I have just come back from Singapore, from the DC-2007 conference (the annual conference of the Dublin Core Metadata Initiative). It was a good week; I learned a lot…
The DCMI “bridge”
One thing I realized we tend to forget is that DCMI is more than those “dc” terms that we all know and use. DCMI has a number of working parties developing different vocabularies based either on the classical “dc” terms (or their new incarnation) or on new terms. Topics include a vocabulary for accessibility or working with IEEE on a version of the Learning Object Metadata (LOM) (essentially, a vocabulary geared towards e-learning). And because DCMI has a clear commitment to RDF (see, eg, the document on the DCMI abstract model and its mapping on RDF), this means development of vocabularies that enrich the Semantic Web, too!
In fact, DCMI also plays a very important role of a bridge between the Semantic Web and the traditional librarians’ worlds. Having contacts with the community of librarians is really important and, frankly, I think until now that community was more scared from the Semantic Web rather than anything else. The SW seems overly complex and complicated for them and they do not yet see the benefits of adopting it. In this sense, this conference was also good: there were a number of presentations referring to Semantic Web usage; hopefully, my tutorial also contributed a bit. Something to follow up, that is for sure.
RDA (Resource Description and Access)
Maybe the best example for this bridge role is the work that DCMI has started in cooperation with RDA experts. I now begin to understand a little bit what RDA is all about. The short story is that it aims at becoming the standard cataloging rule set to be used by all major libraries around the globe, whether university libraries or other, public institutions (eg, Library of Congress in the US). Well, a working party has been set up a short while ago to develop a version of RDA along the DCMI style of work, ie, developing that standard into DCMI style vocabulary. Hence, automatically, RDF, too! What this could mean is that all major library catalogs around the globe could be exposed in RDF, all using the same vocabulary, and could therefore be merged with, say, dbpedia or other data on the Semantic Web. It will take a few years, but we are talking about a huge, sorry, HUGE amount of data that would be linked to the Semantic Web… it is an exciting prospect.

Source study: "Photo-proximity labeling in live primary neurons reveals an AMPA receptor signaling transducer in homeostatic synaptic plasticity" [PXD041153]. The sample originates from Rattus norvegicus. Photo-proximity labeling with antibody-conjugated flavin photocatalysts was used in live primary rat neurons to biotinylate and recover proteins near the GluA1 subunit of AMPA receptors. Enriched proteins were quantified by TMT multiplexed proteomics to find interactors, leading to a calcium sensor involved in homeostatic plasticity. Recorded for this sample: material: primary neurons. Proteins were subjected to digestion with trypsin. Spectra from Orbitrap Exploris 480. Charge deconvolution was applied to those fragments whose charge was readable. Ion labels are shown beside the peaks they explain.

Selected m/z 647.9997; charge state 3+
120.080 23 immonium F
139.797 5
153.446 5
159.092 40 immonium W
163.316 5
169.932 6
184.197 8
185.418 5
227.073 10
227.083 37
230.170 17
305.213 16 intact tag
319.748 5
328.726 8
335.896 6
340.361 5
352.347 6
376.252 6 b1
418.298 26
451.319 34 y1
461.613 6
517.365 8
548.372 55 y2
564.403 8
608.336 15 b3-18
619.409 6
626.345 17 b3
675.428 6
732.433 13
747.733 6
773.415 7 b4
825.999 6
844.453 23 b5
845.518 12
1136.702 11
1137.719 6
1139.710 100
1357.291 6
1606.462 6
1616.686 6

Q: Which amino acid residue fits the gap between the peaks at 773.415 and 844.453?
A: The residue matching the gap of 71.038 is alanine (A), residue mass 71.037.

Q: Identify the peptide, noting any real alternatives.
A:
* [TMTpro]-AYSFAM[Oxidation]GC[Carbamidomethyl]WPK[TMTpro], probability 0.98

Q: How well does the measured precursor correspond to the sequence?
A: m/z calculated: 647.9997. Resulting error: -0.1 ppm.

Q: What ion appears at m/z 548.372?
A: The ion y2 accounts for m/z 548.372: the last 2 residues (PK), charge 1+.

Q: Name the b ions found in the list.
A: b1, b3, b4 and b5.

Another, though very different, area of interesting discussion was what the DCMI experts call “application profiles”. Here is the problem. You have some vocabulary, described in RDFS. You then have a special user (sub-)community that wants to use that vocabulary but with some strings attached (eg, restrict the cardinality of a specific predicate, or the value it can take). The set of rules (or maybe we should call them “conventions”?) that are used to describe those restrictions are what DCMI call application profiles. (I am a bit vague, but the notion is still under development, no fixed specification yet.)
If something like OWL was used for that vocabulary, than one could think of using the property restriction mechanisms of OWL to achieve something like that. Of course, that would mean defining a set of properties in a new namespace (using subproperties) and then restrict those, but that may be all right. The problem is that the current DCMI vocabularies are not described in OWL and, I guess, OWL would be considered as a sledge hammer by that community. Hence the perceived need to find a different, sort of orthogonal mechanism to property restrictions for simpler vocabularies. The current line of thoughts is to define, essentially, a set of rules that describe the constraints for the RDF graphs that would abide to a specific application profile. By “rule” I do not necessarily mean formal (eg, Horn) rules (although that may be a valid approach, who knows?). The idea of using SPARQL as some sort of a “checking” engine did come up in the discussions: one would define a number of SPARQL queries with either ASK or CONSTRUCT, and the result of those queries could be evaluated to decide whether a specific graph is ok or not. (Actually, to come back to the usage of OWL: if the tractable fragments work leads to some standards eventually, that may change the “sledge hammer” perception…) All this is still in the making, but worth keeping an eye on!
One last issue to remember and to note. I learned that DCMI intends to fully incorporate GRDDL, in the sense that:
- a profile document will be defined that can be used if an author adds DC metadata in the header section of an HTML file
- the profile document will lead to a proper transformation to generate the “right” RDF data
This is not yet in place but should relatively soon…
As I said: it was a good week.